This campaign has created some impressive motion, but it hasn’t actually solved that much. The problem is huge and the struggle against it has been going on for ages. Our efforts need to be sustained and broadened and tweaked over time. We will need everyone’s different gifts to keep making progress.

Written by HOPE Center Volunteer Elizabeth O’Sullivan
You can find more of her writing on her website:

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Capital Campaign Update…

Childhood Girls

Here are our Champions of our Capital Campaign.

We are getting closer to our $10,000 Match, we are over $6,800 so we are almost there!!

And if you want your name on this list contact Erica: estaab (at)  And for those of you who are already there thank you for your support!

Capital Campaign Donors 8.15.17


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Lady Gaga, Stigma and Surviving…

Erica's Camera 5.17.17 4427This winter Lady Gaga told the press that she has PTSD because she was sexually assaulted at age 19, and someone told me what people were saying about the news in town.

“Who does she think she is?” one guy apparently said. “She never fought in a war!” His friend agreed and scoffed at Lady Gaga.

Those words hit me in the gut. I too have PTSD because of sexual assault — and many other incidents of abuse and trauma. There’s clearly a stigma against survivors of sexual violence and there’s also stigma against people wresting with a mental illness like PTSD. Those two stigmas come together to create a unique breed of awfulness.

That stigma says that traumas I have experienced are my fault. Resulting injuries (especially mental injuries like PTSD) should be hidden because who wants to advertise that they are basically weak? Besides, the mental disability confirms that the problem was me in the first place; clearly I was a little crazy all along. I have placed myself beyond the community’s sympathy and protection.

It’s not true. None of that is true. The voice of that stigma is just as disgusting as the abuse itself, and it walks hand in hand with violence against women, justifying it and allowing it to continue.  If survivors are seen as responsible for domestic and sexual violence of violence, then we will never be able to confront the real source of the problem – which is the behavior of abusers and the culture that supports that behavior.

The problem has never been that many of us have come through hell and stood at the edge of the abyss and have gone on to throw ourselves into the work of building fruitful lives with the gut-wrenching effort of scaling a cliff. We sometimes fall or get hurt, and sometimes we look awkward or defeated. With the drive of Olympic athletes, we keep trying. We are, after all, survivors.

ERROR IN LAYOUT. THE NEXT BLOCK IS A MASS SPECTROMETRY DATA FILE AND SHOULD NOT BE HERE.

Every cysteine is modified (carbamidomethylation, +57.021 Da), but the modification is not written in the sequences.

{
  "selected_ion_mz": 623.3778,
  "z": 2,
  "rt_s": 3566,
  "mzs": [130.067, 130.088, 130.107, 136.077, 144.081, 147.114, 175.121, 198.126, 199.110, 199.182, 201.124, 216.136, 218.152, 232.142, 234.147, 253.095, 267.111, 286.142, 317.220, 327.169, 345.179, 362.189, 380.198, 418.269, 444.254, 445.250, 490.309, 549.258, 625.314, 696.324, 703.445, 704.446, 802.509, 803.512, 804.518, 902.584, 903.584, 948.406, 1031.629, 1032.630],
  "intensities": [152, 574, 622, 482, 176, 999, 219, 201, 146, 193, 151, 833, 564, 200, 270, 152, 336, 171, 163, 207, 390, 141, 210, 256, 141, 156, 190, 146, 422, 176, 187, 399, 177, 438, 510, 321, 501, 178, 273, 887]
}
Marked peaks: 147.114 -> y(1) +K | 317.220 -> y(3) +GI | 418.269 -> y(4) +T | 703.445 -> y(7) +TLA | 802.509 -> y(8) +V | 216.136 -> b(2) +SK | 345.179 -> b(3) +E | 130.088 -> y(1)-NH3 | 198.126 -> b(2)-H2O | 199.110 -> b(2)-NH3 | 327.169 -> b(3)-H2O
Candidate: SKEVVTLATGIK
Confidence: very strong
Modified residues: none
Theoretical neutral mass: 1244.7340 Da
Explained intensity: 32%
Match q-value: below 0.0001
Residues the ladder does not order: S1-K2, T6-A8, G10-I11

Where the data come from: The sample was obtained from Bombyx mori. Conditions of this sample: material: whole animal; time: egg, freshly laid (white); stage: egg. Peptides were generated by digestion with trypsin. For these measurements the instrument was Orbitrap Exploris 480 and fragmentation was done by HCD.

We are not the problem. Not me. Not Lady Gaga. Not the throngs of us who are in the same situation, fighting this fight every day as if it were a solitary struggle instead of some hidden, undeclared war right here in our homes and our communities. Survivors have plenty of comrades, even if our shared experience is not always visible. We are here, and as much as it feels otherwise, we are not alone.

Stigma survives because people are afraid. They don’t want to confront their own vulnerability to hurting others or to being hurt by others. Staying in denial is easier, and it lets people feel strong. Feeling strong is not the same as being strong though. We show our strength by looking at the truth, even if it isn’t attractive, and then taking our wounded selves to that sheer cliff and trying again to climb it.

Written by HOPE Center Volunteer Elizabeth O’Sullivan
You can find more of her writing on her website:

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New Protocol Yields Good Results…

When the police come out to a domestic call, it’s a chaotic time. The person who made the call is often traumatized and scared and hurting, and even the most helpful visit from police can leave the person rattled and trying to think of answers to hundreds of questions. What’s going to happen next with the police and courts? Am I going to get kicked out of my apartment because of the police call? What steps can I take to stay safe now? What about the kids? Am I going to have to take off work to go to court now? What decisions do I need to be making?

At the HOPE Center, we help people answer those questions. We know how the court systems work, and we know about other resources in the community that can help at times like this. We give support and encouragement to survivors as they work through many other details and questions, knowing that each survivor knows better than anyone else what will be helpful to her own situation.